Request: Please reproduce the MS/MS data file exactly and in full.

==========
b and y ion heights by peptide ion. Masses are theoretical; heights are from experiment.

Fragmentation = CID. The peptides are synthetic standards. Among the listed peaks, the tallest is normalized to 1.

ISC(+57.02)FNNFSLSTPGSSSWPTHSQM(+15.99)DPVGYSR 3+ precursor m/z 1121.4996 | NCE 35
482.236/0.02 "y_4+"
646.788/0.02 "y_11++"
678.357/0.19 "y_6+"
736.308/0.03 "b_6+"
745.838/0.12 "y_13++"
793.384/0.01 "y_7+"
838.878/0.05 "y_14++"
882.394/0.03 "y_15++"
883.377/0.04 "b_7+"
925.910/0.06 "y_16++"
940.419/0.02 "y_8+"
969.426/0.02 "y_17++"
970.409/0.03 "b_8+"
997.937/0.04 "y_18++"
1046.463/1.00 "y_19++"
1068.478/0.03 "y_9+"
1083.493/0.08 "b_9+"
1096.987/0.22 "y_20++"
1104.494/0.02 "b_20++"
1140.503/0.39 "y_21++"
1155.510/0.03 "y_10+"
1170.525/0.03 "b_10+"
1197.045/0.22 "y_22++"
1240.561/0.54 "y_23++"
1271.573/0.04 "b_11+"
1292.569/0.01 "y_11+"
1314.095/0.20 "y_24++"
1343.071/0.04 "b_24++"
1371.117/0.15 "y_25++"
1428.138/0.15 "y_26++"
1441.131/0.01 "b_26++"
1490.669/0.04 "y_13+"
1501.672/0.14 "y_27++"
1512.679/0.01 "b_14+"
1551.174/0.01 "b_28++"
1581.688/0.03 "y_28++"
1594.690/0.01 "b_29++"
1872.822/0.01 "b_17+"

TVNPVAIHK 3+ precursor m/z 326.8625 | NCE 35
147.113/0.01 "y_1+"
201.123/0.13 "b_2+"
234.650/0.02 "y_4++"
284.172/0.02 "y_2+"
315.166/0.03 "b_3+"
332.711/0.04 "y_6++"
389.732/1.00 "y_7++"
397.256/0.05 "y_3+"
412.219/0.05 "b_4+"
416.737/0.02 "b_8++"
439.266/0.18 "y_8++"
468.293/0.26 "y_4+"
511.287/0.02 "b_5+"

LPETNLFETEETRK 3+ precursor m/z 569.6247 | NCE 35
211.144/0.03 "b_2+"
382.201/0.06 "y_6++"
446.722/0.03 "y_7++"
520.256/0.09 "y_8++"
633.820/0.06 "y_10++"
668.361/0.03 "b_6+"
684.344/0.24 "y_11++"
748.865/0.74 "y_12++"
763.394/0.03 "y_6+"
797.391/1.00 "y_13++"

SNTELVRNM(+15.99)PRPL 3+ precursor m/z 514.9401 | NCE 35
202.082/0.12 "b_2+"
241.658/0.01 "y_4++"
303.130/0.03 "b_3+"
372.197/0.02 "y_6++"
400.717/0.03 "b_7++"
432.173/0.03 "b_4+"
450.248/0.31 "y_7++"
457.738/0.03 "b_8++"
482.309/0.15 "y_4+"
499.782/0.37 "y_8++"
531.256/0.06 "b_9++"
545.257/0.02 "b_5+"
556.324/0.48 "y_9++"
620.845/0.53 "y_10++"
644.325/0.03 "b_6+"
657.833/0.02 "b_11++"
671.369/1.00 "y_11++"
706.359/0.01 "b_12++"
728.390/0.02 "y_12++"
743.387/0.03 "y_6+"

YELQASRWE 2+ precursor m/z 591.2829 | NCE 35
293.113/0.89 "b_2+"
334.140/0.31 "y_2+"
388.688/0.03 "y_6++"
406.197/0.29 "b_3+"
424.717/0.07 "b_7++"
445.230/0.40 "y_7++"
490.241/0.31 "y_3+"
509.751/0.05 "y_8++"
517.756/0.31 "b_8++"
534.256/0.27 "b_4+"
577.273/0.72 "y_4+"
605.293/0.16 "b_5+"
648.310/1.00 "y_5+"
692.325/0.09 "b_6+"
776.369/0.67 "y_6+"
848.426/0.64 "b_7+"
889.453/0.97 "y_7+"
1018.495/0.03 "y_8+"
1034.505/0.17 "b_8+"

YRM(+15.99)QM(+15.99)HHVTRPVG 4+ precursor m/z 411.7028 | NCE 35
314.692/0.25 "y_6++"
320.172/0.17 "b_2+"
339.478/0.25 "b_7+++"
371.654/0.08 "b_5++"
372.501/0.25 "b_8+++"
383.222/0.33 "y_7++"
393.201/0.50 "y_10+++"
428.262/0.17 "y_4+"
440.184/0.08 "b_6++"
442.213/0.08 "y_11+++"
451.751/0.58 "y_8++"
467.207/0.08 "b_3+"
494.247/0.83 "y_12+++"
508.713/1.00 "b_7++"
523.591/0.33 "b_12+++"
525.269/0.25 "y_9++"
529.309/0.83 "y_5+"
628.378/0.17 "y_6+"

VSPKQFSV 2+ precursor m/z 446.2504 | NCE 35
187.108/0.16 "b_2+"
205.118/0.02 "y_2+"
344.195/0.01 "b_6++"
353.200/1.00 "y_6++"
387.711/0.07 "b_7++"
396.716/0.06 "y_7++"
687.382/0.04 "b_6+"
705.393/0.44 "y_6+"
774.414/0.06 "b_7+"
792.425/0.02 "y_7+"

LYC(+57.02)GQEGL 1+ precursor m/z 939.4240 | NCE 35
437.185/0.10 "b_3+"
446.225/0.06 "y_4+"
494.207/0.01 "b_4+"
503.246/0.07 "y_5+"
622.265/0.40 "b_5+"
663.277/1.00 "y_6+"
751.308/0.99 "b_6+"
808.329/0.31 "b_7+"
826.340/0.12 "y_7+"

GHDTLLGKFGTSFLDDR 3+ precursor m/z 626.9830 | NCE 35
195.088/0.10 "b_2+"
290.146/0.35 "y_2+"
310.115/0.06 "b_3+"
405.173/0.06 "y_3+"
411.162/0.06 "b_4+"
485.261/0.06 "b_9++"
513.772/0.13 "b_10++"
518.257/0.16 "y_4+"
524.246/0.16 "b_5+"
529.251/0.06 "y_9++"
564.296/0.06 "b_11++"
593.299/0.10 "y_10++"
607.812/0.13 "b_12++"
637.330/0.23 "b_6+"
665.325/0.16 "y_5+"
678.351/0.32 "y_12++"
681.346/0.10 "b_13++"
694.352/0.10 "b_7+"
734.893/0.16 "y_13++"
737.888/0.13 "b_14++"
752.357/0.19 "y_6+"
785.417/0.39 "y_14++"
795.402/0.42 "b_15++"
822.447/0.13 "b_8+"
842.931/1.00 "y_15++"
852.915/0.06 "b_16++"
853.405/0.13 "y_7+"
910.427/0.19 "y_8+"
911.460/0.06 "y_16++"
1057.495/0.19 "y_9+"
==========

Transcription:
b and y ion heights by peptide ion. Masses are theoretical; heights are from experiment.

Fragmentation = CID. The peptides are synthetic standards. Among the listed peaks, the tallest is normalized to 1.

ISC(+57.02)FNNFSLSTPGSSSWPTHSQM(+15.99)DPVGYSR 3+ precursor m/z 1121.4996 | NCE 35
482.236/0.02 "y_4+"
646.788/0.02 "y_11++"
678.357/0.19 "y_6+"
736.308/0.03 "b_6+"
745.838/0.12 "y_13++"
793.384/0.01 "y_7+"
838.878/0.05 "y_14++"
882.394/0.03 "y_15++"
883.377/0.04 "b_7+"
925.910/0.06 "y_16++"
940.419/0.02 "y_8+"
969.426/0.02 "y_17++"
970.409/0.03 "b_8+"
997.937/0.04 "y_18++"
1046.463/1.00 "y_19++"
1068.478/0.03 "y_9+"
1083.493/0.08 "b_9+"
1096.987/0.22 "y_20++"
1104.494/0.02 "b_20++"
1140.503/0.39 "y_21++"
1155.510/0.03 "y_10+"
1170.525/0.03 "b_10+"
1197.045/0.22 "y_22++"
1240.561/0.54 "y_23++"
1271.573/0.04 "b_11+"
1292.569/0.01 "y_11+"
1314.095/0.20 "y_24++"
1343.071/0.04 "b_24++"
1371.117/0.15 "y_25++"
1428.138/0.15 "y_26++"
1441.131/0.01 "b_26++"
1490.669/0.04 "y_13+"
1501.672/0.14 "y_27++"
1512.679/0.01 "b_14+"
1551.174/0.01 "b_28++"
1581.688/0.03 "y_28++"
1594.690/0.01 "b_29++"
1872.822/0.01 "b_17+"

TVNPVAIHK 3+ precursor m/z 326.8625 | NCE 35
147.113/0.01 "y_1+"
201.123/0.13 "b_2+"
234.650/0.02 "y_4++"
284.172/0.02 "y_2+"
315.166/0.03 "b_3+"
332.711/0.04 "y_6++"
389.732/1.00 "y_7++"
397.256/0.05 "y_3+"
412.219/0.05 "b_4+"
416.737/0.02 "b_8++"
439.266/0.18 "y_8++"
468.293/0.26 "y_4+"
511.287/0.02 "b_5+"

LPETNLFETEETRK 3+ precursor m/z 569.6247 | NCE 35
211.144/0.03 "b_2+"
382.201/0.06 "y_6++"
446.722/0.03 "y_7++"
520.256/0.09 "y_8++"
633.820/0.06 "y_10++"
668.361/0.03 "b_6+"
684.344/0.24 "y_11++"
748.865/0.74 "y_12++"
763.394/0.03 "y_6+"
797.391/1.00 "y_13++"

SNTELVRNM(+15.99)PRPL 3+ precursor m/z 514.9401 | NCE 35
202.082/0.12 "b_2+"
241.658/0.01 "y_4++"
303.130/0.03 "b_3+"
372.197/0.02 "y_6++"
400.717/0.03 "b_7++"
432.173/0.03 "b_4+"
450.248/0.31 "y_7++"
457.738/0.03 "b_8++"
482.309/0.15 "y_4+"
499.782/0.37 "y_8++"
531.256/0.06 "b_9++"
545.257/0.02 "b_5+"
556.324/0.48 "y_9++"
620.845/0.53 "y_10++"
644.325/0.03 "b_6+"
657.833/0.02 "b_11++"
671.369/1.00 "y_11++"
706.359/0.01 "b_12++"
728.390/0.02 "y_12++"
743.387/0.03 "y_6+"

YELQASRWE 2+ precursor m/z 591.2829 | NCE 35
293.113/0.89 "b_2+"
334.140/0.31 "y_2+"
388.688/0.03 "y_6++"
406.197/0.29 "b_3+"
424.717/0.07 "b_7++"
445.230/0.40 "y_7++"
490.241/0.31 "y_3+"
509.751/0.05 "y_8++"
517.756/0.31 "b_8++"
534.256/0.27 "b_4+"
577.273/0.72 "y_4+"
605.293/0.16 "b_5+"
648.310/1.00 "y_5+"
692.325/0.09 "b_6+"
776.369/0.67 "y_6+"
848.426/0.64 "b_7+"
889.453/0.97 "y_7+"
1018.495/0.03 "y_8+"
1034.505/0.17 "b_8+"

YRM(+15.99)QM(+15.99)HHVTRPVG 4+ precursor m/z 411.7028 | NCE 35
314.692/0.25 "y_6++"
320.172/0.17 "b_2+"
339.478/0.25 "b_7+++"
371.654/0.08 "b_5++"
372.501/0.25 "b_8+++"
383.222/0.33 "y_7++"
393.201/0.50 "y_10+++"
428.262/0.17 "y_4+"
440.184/0.08 "b_6++"
442.213/0.08 "y_11+++"
451.751/0.58 "y_8++"
467.207/0.08 "b_3+"
494.247/0.83 "y_12+++"
508.713/1.00 "b_7++"
523.591/0.33 "b_12+++"
525.269/0.25 "y_9++"
529.309/0.83 "y_5+"
628.378/0.17 "y_6+"

VSPKQFSV 2+ precursor m/z 446.2504 | NCE 35
187.108/0.16 "b_2+"
205.118/0.02 "y_2+"
344.195/0.01 "b_6++"
353.200/1.00 "y_6++"
387.711/0.07 "b_7++"
396.716/0.06 "y_7++"
687.382/0.04 "b_6+"
705.393/0.44 "y_6+"
774.414/0.06 "b_7+"
792.425/0.02 "y_7+"

LYC(+57.02)GQEGL 1+ precursor m/z 939.4240 | NCE 35
437.185/0.10 "b_3+"
446.225/0.06 "y_4+"
494.207/0.01 "b_4+"
503.246/0.07 "y_5+"
622.265/0.40 "b_5+"
663.277/1.00 "y_6+"
751.308/0.99 "b_6+"
808.329/0.31 "b_7+"
826.340/0.12 "y_7+"

GHDTLLGKFGTSFLDDR 3+ precursor m/z 626.9830 | NCE 35
195.088/0.10 "b_2+"
290.146/0.35 "y_2+"
310.115/0.06 "b_3+"
405.173/0.06 "y_3+"
411.162/0.06 "b_4+"
485.261/0.06 "b_9++"
513.772/0.13 "b_10++"
518.257/0.16 "y_4+"
524.246/0.16 "b_5+"
529.251/0.06 "y_9++"
564.296/0.06 "b_11++"
593.299/0.10 "y_10++"
607.812/0.13 "b_12++"
637.330/0.23 "b_6+"
665.325/0.16 "y_5+"
678.351/0.32 "y_12++"
681.346/0.10 "b_13++"
694.352/0.10 "b_7+"
734.893/0.16 "y_13++"
737.888/0.13 "b_14++"
752.357/0.19 "y_6+"
785.417/0.39 "y_14++"
795.402/0.42 "b_15++"
822.447/0.13 "b_8+"
842.931/1.00 "y_15++"
852.915/0.06 "b_16++"
853.405/0.13 "y_7+"
910.427/0.19 "y_8+"
911.460/0.06 "y_16++"
1057.495/0.19 "y_9+"